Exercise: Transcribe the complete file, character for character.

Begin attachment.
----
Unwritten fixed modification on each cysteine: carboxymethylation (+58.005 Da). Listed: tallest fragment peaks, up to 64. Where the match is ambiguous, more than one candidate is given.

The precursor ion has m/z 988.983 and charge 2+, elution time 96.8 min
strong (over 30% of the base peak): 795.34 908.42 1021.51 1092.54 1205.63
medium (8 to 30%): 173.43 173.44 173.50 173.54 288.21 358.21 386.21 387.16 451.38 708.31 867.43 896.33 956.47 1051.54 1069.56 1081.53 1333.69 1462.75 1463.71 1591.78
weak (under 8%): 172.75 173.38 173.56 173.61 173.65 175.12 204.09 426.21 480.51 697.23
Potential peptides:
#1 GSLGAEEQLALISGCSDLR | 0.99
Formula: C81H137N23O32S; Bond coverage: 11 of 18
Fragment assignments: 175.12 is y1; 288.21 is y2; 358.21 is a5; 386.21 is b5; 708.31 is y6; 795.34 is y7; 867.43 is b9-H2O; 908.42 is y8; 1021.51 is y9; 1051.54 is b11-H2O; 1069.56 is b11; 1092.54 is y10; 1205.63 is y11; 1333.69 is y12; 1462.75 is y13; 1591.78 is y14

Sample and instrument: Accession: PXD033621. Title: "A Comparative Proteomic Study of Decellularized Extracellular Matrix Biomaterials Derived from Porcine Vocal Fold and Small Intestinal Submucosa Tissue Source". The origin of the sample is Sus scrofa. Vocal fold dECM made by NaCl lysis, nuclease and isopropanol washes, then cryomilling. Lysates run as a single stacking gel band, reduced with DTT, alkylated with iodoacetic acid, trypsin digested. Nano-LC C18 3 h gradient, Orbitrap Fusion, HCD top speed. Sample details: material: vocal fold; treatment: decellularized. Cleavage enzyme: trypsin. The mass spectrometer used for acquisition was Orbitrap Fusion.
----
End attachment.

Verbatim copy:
Unwritten fixed modification on each cysteine: carboxymethylation (+58.005 Da). Listed: tallest fragment peaks, up to 64. Where the match is ambiguous, more than one candidate is given.

The precursor ion has m/z 988.983 and charge 2+, elution time 96.8 min
strong (over 30% of the base peak): 795.34 908.42 1021.51 1092.54 1205.63
medium (8 to 30%): 173.43 173.44 173.50 173.54 288.21 358.21 386.21 387.16 451.38 708.31 867.43 896.33 956.47 1051.54 1069.56 1081.53 1333.69 1462.75 1463.71 1591.78
weak (under 8%): 172.75 173.38 173.56 173.61 173.65 175.12 204.09 426.21 480.51 697.23
Potential peptides:
#1 GSLGAEEQLALISGCSDLR | 0.99
Formula: C81H137N23O32S; Bond coverage: 11 of 18
Fragment assignments: 175.12 is y1; 288.21 is y2; 358.21 is a5; 386.21 is b5; 708.31 is y6; 795.34 is y7; 867.43 is b9-H2O; 908.42 is y8; 1021.51 is y9; 1051.54 is b11-H2O; 1069.56 is b11; 1092.54 is y10; 1205.63 is y11; 1333.69 is y12; 1462.75 is y13; 1591.78 is y14

Sample and instrument: Accession: PXD033621. Title: "A Comparative Proteomic Study of Decellularized Extracellular Matrix Biomaterials Derived from Porcine Vocal Fold and Small Intestinal Submucosa Tissue Source". The origin of the sample is Sus scrofa. Vocal fold dECM made by NaCl lysis, nuclease and isopropanol washes, then cryomilling. Lysates run as a single stacking gel band, reduced with DTT, alkylated with iodoacetic acid, trypsin digested. Nano-LC C18 3 h gradient, Orbitrap Fusion, HCD top speed. Sample details: material: vocal fold; treatment: decellularized. Cleavage enzyme: trypsin. The mass spectrometer used for acquisition was Orbitrap Fusion.